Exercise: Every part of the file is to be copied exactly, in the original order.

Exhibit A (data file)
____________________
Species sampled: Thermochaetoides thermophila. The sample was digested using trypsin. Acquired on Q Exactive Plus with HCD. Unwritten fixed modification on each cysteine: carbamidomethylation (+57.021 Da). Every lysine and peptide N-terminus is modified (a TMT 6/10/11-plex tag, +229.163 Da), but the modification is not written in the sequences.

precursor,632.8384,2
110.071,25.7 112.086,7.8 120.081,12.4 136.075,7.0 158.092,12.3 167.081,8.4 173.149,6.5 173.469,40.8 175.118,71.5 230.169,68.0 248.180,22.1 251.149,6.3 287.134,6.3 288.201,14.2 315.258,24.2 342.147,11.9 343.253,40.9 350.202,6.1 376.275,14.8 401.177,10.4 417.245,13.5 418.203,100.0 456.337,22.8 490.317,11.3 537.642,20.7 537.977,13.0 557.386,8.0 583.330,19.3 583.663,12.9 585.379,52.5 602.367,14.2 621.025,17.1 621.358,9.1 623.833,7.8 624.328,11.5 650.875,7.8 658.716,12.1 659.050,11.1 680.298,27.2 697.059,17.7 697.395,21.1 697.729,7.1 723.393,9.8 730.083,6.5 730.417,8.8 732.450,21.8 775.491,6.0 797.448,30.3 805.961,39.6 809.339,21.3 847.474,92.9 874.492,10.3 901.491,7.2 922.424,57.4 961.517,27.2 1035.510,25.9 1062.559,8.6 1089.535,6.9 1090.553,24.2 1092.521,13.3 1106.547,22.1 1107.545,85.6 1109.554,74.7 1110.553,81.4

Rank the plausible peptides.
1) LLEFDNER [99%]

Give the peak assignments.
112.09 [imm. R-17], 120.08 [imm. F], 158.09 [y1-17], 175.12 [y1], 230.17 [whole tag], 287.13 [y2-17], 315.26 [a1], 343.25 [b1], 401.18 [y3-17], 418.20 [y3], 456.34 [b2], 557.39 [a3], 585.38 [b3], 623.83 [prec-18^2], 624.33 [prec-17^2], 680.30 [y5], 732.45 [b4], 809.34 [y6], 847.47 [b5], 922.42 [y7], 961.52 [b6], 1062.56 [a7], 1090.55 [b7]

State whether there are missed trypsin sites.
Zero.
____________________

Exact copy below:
Species sampled: Thermochaetoides thermophila. The sample was digested using trypsin. Acquired on Q Exactive Plus with HCD. Unwritten fixed modification on each cysteine: carbamidomethylation (+57.021 Da). Every lysine and peptide N-terminus is modified (a TMT 6/10/11-plex tag, +229.163 Da), but the modification is not written in the sequences.

precursor,632.8384,2
110.071,25.7 112.086,7.8 120.081,12.4 136.075,7.0 158.092,12.3 167.081,8.4 173.149,6.5 173.469,40.8 175.118,71.5 230.169,68.0 248.180,22.1 251.149,6.3 287.134,6.3 288.201,14.2 315.258,24.2 342.147,11.9 343.253,40.9 350.202,6.1 376.275,14.8 401.177,10.4 417.245,13.5 418.203,100.0 456.337,22.8 490.317,11.3 537.642,20.7 537.977,13.0 557.386,8.0 583.330,19.3 583.663,12.9 585.379,52.5 602.367,14.2 621.025,17.1 621.358,9.1 623.833,7.8 624.328,11.5 650.875,7.8 658.716,12.1 659.050,11.1 680.298,27.2 697.059,17.7 697.395,21.1 697.729,7.1 723.393,9.8 730.083,6.5 730.417,8.8 732.450,21.8 775.491,6.0 797.448,30.3 805.961,39.6 809.339,21.3 847.474,92.9 874.492,10.3 901.491,7.2 922.424,57.4 961.517,27.2 1035.510,25.9 1062.559,8.6 1089.535,6.9 1090.553,24.2 1092.521,13.3 1106.547,22.1 1107.545,85.6 1109.554,74.7 1110.553,81.4

Rank the plausible peptides.
1) LLEFDNER [99%]

Give the peak assignments.
112.09 [imm. R-17], 120.08 [imm. F], 158.09 [y1-17], 175.12 [y1], 230.17 [whole tag], 287.13 [y2-17], 315.26 [a1], 343.25 [b1], 401.18 [y3-17], 418.20 [y3], 456.34 [b2], 557.39 [a3], 585.38 [b3], 623.83 [prec-18^2], 624.33 [prec-17^2], 680.30 [y5], 732.45 [b4], 809.34 [y6], 847.47 [b5], 922.42 [y7], 961.52 [b6], 1062.56 [a7], 1090.55 [b7]

State whether there are missed trypsin sites.
Zero.